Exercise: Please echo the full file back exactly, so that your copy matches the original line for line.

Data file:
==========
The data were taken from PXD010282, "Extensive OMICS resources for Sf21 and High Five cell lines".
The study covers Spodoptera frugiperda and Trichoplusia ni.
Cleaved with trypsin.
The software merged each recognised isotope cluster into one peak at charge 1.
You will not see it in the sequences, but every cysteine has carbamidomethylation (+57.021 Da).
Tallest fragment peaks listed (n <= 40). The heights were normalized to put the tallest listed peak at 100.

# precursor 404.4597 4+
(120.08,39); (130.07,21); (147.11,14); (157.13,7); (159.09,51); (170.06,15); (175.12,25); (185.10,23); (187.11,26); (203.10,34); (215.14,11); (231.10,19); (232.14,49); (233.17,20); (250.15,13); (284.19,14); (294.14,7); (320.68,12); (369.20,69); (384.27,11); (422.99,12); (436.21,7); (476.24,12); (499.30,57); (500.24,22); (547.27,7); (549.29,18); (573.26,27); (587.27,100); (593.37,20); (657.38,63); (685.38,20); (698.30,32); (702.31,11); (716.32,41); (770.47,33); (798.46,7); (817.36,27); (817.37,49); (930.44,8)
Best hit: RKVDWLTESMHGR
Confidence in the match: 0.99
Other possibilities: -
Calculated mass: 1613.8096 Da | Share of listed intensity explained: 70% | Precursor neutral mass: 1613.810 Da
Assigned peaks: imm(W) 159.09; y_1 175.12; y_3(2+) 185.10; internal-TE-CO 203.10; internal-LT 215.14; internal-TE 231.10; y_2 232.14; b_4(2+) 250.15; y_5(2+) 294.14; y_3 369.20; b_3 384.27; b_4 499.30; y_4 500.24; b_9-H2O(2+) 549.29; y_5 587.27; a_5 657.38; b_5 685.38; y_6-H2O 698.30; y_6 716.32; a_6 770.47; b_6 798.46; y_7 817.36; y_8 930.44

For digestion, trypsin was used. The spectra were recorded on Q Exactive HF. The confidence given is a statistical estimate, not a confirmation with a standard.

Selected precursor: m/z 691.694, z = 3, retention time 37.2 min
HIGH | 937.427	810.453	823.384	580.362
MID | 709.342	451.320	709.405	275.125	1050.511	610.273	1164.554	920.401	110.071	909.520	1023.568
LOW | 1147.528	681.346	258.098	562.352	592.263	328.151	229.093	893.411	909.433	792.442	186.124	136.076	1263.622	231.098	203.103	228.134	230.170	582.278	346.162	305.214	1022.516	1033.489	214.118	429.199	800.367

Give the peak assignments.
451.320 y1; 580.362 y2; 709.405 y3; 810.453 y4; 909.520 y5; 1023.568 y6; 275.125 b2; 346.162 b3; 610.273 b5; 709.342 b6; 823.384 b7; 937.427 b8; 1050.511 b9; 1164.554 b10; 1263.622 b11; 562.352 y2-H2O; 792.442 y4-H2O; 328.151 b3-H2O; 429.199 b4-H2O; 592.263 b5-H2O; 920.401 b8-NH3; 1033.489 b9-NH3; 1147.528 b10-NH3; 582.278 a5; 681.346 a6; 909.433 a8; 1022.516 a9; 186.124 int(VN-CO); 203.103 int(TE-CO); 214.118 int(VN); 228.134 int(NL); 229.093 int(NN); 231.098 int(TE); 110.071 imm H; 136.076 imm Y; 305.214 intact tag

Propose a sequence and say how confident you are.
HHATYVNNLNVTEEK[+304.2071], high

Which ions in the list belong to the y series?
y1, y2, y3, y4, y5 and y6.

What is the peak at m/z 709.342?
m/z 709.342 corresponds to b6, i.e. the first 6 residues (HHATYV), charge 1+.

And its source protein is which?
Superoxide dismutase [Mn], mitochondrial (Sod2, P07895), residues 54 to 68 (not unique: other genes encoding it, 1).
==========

The data were taken from PXD010282, "Extensive OMICS resources for Sf21 and High Five cell lines".
The study covers Spodoptera frugiperda and Trichoplusia ni.
Cleaved with trypsin.
The software merged each recognised isotope cluster into one peak at charge 1.
You will not see it in the sequences, but every cysteine has carbamidomethylation (+57.021 Da).
Tallest fragment peaks listed (n <= 40). The heights were normalized to put the tallest listed peak at 100.

# precursor 404.4597 4+
(120.08,39); (130.07,21); (147.11,14); (157.13,7); (159.09,51); (170.06,15); (175.12,25); (185.10,23); (187.11,26); (203.10,34); (215.14,11); (231.10,19); (232.14,49); (233.17,20); (250.15,13); (284.19,14); (294.14,7); (320.68,12); (369.20,69); (384.27,11); (422.99,12); (436.21,7); (476.24,12); (499.30,57); (500.24,22); (547.27,7); (549.29,18); (573.26,27); (587.27,100); (593.37,20); (657.38,63); (685.38,20); (698.30,32); (702.31,11); (716.32,41); (770.47,33); (798.46,7); (817.36,27); (817.37,49); (930.44,8)
Best hit: RKVDWLTESMHGR
Confidence in the match: 0.99
Other possibilities: -
Calculated mass: 1613.8096 Da | Share of listed intensity explained: 70% | Precursor neutral mass: 1613.810 Da
Assigned peaks: imm(W) 159.09; y_1 175.12; y_3(2+) 185.10; internal-TE-CO 203.10; internal-LT 215.14; internal-TE 231.10; y_2 232.14; b_4(2+) 250.15; y_5(2+) 294.14; y_3 369.20; b_3 384.27; b_4 499.30; y_4 500.24; b_9-H2O(2+) 549.29; y_5 587.27; a_5 657.38; b_5 685.38; y_6-H2O 698.30; y_6 716.32; a_6 770.47; b_6 798.46; y_7 817.36; y_8 930.44

For digestion, trypsin was used. The spectra were recorded on Q Exactive HF. The confidence given is a statistical estimate, not a confirmation with a standard.

Selected precursor: m/z 691.694, z = 3, retention time 37.2 min
HIGH | 937.427	810.453	823.384	580.362
MID | 709.342	451.320	709.405	275.125	1050.511	610.273	1164.554	920.401	110.071	909.520	1023.568
LOW | 1147.528	681.346	258.098	562.352	592.263	328.151	229.093	893.411	909.433	792.442	186.124	136.076	1263.622	231.098	203.103	228.134	230.170	582.278	346.162	305.214	1022.516	1033.489	214.118	429.199	800.367

Give the peak assignments.
451.320 y1; 580.362 y2; 709.405 y3; 810.453 y4; 909.520 y5; 1023.568 y6; 275.125 b2; 346.162 b3; 610.273 b5; 709.342 b6; 823.384 b7; 937.427 b8; 1050.511 b9; 1164.554 b10; 1263.622 b11; 562.352 y2-H2O; 792.442 y4-H2O; 328.151 b3-H2O; 429.199 b4-H2O; 592.263 b5-H2O; 920.401 b8-NH3; 1033.489 b9-NH3; 1147.528 b10-NH3; 582.278 a5; 681.346 a6; 909.433 a8; 1022.516 a9; 186.124 int(VN-CO); 203.103 int(TE-CO); 214.118 int(VN); 228.134 int(NL); 229.093 int(NN); 231.098 int(TE); 110.071 imm H; 136.076 imm Y; 305.214 intact tag

Propose a sequence and say how confident you are.
HHATYVNNLNVTEEK[+304.2071], high

Which ions in the list belong to the y series?
y1, y2, y3, y4, y5 and y6.

What is the peak at m/z 709.342?
m/z 709.342 corresponds to b6, i.e. the first 6 residues (HHATYV), charge 1+.

And its source protein is which?
Superoxide dismutase [Mn], mitochondrial (Sod2, P07895), residues 54 to 68 (not unique: other genes encoding it, 1).